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TMM #10: The Grove of Mystery

Posted by at 10:00 am Friday, September 1, 2017 in Pulp, The Shadow, Two-Minute Mystery
Estimated reading time: 5 minutes

TMM #10: The Grove of Mystery
A series of puzzlers starring a classic pulp figure

A series of puzzlers starring a classic pulp figure

Here’s a new entry in my rotating series of The Shadow two-minute mysteries. Another chance to match wits with The Shadow, solve the mystery along with crimedom’s nemesis. Sharpen your sleuthing skills and give it a couple minutes of your valuable time.

This mini-mystery originally appeared on my Shadow in Review website, a dozen or more years ago. You may remember it… you may remember the solution, as well. But for those of you who missed it the first time around, here’s a summer rerun!

This mystery is based upon the original 1930s pulp character, The Shadow. Not the radio version. No clouding men’s minds, here. Just a black cloak and slouch hat.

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The Shadow on television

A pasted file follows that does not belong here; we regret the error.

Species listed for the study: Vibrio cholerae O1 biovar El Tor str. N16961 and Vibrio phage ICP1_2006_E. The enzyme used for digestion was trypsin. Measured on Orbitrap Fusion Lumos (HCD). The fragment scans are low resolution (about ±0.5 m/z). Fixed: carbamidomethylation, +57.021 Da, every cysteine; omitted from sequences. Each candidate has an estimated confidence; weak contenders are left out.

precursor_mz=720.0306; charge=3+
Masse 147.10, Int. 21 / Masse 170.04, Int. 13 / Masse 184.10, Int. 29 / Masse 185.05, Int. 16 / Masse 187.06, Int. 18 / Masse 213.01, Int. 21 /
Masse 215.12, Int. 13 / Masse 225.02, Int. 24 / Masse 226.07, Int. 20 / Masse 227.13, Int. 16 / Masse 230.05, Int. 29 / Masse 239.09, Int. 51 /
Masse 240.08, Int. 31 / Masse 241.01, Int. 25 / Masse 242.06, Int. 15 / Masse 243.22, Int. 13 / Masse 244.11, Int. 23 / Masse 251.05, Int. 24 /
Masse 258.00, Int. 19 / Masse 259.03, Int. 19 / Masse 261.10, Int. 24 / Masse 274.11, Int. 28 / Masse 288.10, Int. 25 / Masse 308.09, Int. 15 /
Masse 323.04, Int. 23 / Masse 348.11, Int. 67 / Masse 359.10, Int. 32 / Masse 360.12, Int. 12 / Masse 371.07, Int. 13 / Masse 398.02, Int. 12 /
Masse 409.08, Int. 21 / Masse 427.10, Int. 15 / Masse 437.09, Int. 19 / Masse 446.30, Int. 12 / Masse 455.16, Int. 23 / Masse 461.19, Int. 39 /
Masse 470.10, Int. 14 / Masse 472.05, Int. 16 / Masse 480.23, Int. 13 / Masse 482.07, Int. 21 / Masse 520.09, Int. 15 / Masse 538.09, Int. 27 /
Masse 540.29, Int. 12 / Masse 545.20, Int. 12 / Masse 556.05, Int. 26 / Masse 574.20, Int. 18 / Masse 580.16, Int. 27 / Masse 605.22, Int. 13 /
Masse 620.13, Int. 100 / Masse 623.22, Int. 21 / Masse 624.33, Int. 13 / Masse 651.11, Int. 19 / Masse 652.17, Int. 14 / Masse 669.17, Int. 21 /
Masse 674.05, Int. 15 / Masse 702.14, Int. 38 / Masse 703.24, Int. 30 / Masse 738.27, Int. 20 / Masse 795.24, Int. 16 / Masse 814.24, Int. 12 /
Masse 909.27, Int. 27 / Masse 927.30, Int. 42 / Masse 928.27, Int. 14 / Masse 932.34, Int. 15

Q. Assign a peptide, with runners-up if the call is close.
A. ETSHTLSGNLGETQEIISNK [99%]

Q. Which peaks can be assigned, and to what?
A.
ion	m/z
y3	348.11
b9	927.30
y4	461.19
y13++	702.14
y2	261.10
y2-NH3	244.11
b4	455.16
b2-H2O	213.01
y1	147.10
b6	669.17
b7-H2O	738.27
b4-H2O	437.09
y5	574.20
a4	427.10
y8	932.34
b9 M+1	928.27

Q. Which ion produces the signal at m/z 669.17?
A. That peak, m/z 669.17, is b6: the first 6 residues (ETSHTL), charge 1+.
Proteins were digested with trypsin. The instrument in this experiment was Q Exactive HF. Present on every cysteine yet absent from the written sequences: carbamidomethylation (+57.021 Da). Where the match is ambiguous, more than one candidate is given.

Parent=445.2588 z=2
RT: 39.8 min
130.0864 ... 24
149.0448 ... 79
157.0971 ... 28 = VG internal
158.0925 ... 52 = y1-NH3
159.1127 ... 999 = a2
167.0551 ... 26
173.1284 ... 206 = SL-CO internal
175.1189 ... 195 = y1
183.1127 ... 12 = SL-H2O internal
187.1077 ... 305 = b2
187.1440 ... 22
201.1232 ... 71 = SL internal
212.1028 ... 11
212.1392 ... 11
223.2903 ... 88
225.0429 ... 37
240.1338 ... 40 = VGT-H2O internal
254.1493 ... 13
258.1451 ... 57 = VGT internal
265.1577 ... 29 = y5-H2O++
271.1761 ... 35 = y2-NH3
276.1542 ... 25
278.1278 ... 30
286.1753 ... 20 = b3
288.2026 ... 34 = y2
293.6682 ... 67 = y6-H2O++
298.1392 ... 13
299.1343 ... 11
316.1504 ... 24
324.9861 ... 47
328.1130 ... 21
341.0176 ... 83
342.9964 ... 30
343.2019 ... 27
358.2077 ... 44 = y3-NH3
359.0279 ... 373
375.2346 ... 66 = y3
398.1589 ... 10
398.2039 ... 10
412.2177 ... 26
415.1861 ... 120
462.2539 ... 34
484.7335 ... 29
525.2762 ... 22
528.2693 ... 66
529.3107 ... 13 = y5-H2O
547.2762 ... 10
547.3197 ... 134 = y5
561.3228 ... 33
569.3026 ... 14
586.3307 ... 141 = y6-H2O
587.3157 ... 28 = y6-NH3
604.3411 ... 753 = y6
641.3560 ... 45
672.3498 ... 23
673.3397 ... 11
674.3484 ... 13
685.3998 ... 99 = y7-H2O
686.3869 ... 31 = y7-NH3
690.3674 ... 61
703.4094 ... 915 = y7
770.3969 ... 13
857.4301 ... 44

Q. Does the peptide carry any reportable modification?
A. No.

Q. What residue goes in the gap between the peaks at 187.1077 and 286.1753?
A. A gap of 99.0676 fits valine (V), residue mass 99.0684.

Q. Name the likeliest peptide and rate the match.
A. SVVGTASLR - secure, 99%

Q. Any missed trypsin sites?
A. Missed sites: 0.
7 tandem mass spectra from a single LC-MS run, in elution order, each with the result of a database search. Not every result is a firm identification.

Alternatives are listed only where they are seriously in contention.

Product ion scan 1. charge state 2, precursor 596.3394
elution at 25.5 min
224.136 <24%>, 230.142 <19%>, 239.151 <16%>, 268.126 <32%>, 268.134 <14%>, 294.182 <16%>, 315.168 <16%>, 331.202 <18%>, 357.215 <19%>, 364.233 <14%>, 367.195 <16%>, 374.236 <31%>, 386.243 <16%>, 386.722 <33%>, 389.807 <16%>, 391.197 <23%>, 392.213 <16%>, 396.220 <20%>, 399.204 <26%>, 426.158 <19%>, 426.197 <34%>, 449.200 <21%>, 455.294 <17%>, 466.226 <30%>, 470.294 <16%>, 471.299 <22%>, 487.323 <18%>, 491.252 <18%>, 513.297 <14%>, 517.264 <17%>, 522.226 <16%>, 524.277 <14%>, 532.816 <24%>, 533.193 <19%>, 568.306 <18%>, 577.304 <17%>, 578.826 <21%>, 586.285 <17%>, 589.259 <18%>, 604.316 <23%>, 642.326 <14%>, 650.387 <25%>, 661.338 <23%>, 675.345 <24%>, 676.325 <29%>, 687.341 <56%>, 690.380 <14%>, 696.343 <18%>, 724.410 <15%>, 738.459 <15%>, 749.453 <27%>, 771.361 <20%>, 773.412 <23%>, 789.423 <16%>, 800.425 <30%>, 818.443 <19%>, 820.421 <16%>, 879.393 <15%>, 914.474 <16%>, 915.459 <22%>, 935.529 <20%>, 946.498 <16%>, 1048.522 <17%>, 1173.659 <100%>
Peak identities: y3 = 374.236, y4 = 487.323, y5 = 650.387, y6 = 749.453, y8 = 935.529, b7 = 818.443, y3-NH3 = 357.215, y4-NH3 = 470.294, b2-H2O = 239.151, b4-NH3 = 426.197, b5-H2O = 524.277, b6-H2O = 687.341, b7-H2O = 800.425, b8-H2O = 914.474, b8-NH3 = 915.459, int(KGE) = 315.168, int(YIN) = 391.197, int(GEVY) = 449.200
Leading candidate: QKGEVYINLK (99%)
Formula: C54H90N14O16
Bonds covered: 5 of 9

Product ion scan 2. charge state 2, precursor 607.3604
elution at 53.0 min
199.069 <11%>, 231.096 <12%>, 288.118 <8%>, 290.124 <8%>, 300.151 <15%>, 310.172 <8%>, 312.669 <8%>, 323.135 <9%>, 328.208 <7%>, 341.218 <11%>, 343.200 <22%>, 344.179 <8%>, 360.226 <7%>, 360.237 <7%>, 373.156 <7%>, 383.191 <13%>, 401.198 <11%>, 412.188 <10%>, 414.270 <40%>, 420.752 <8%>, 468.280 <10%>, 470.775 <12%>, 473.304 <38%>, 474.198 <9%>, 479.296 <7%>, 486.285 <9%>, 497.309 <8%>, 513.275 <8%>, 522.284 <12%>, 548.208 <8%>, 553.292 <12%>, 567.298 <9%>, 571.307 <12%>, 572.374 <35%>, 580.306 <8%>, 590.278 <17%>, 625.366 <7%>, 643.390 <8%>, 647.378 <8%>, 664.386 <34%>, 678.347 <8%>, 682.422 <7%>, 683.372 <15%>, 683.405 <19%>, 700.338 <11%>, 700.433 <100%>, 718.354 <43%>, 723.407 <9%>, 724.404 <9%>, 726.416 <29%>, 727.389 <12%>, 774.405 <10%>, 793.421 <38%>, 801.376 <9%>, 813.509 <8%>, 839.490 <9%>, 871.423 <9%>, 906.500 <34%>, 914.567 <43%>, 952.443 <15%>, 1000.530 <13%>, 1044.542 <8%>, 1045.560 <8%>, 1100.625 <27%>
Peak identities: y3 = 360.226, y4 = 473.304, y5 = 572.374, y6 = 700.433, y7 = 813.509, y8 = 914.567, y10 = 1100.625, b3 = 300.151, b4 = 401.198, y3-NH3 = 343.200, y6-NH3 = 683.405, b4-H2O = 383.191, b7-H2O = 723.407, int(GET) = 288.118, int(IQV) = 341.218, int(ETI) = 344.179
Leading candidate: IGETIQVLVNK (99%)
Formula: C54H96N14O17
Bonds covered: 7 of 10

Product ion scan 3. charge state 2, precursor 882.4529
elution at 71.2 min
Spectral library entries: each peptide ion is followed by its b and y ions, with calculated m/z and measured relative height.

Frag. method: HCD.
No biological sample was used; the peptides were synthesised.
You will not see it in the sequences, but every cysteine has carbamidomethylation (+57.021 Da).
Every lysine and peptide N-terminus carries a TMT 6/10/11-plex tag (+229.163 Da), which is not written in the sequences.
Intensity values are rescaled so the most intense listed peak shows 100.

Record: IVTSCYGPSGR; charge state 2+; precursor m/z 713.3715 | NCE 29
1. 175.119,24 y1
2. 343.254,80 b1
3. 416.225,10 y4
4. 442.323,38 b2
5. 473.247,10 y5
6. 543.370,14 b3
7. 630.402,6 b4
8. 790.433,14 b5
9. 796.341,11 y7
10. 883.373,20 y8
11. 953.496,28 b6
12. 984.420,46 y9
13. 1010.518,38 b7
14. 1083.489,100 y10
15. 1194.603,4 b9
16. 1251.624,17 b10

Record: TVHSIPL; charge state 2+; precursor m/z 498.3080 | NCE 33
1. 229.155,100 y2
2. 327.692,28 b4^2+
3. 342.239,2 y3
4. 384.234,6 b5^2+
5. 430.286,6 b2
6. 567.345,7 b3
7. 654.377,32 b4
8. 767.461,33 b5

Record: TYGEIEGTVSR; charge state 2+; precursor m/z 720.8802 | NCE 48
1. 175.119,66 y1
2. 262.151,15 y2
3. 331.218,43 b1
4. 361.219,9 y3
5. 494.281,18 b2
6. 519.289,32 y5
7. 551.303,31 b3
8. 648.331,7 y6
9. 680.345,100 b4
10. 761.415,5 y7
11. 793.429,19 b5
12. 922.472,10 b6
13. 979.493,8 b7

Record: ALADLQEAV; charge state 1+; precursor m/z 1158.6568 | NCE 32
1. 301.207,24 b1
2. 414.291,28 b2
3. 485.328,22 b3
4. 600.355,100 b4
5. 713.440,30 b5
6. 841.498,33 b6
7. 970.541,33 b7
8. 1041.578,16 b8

Posted by at 10:00 am Friday, August 25, 2017 in Movies, Old Time Radio (OTR), Old TV Shows, Pulp, Serials, The Shadow
Estimated reading time: 5 minutes

The Shadow on television

The version of The Shadow that radio listeners heard beginning in 1937 was designed specifically for the medium of radio. And it was a perfect fit. A crime fighter with the power to become invisible required no special effects other than what the individual mind could conjure.

That version of The Shadow did not translate well to the screen, either large or small. There were a series of motion-picture shorts that featured an early radio version of The Shadow… where The Shadow was an unseen narrator of the stories. Four feature-length motion pictures were produced between 1937 and 1946, but they used a more pulp version of The Shadow. A 1940 movie serial used the same approach. It wasn’t until 1994 and the motion picture The Shadow, starring Alec Baldwin, that radio’s version of The Shadow appeared in movie theaters… and disappeared, using his power to cloud men’s minds.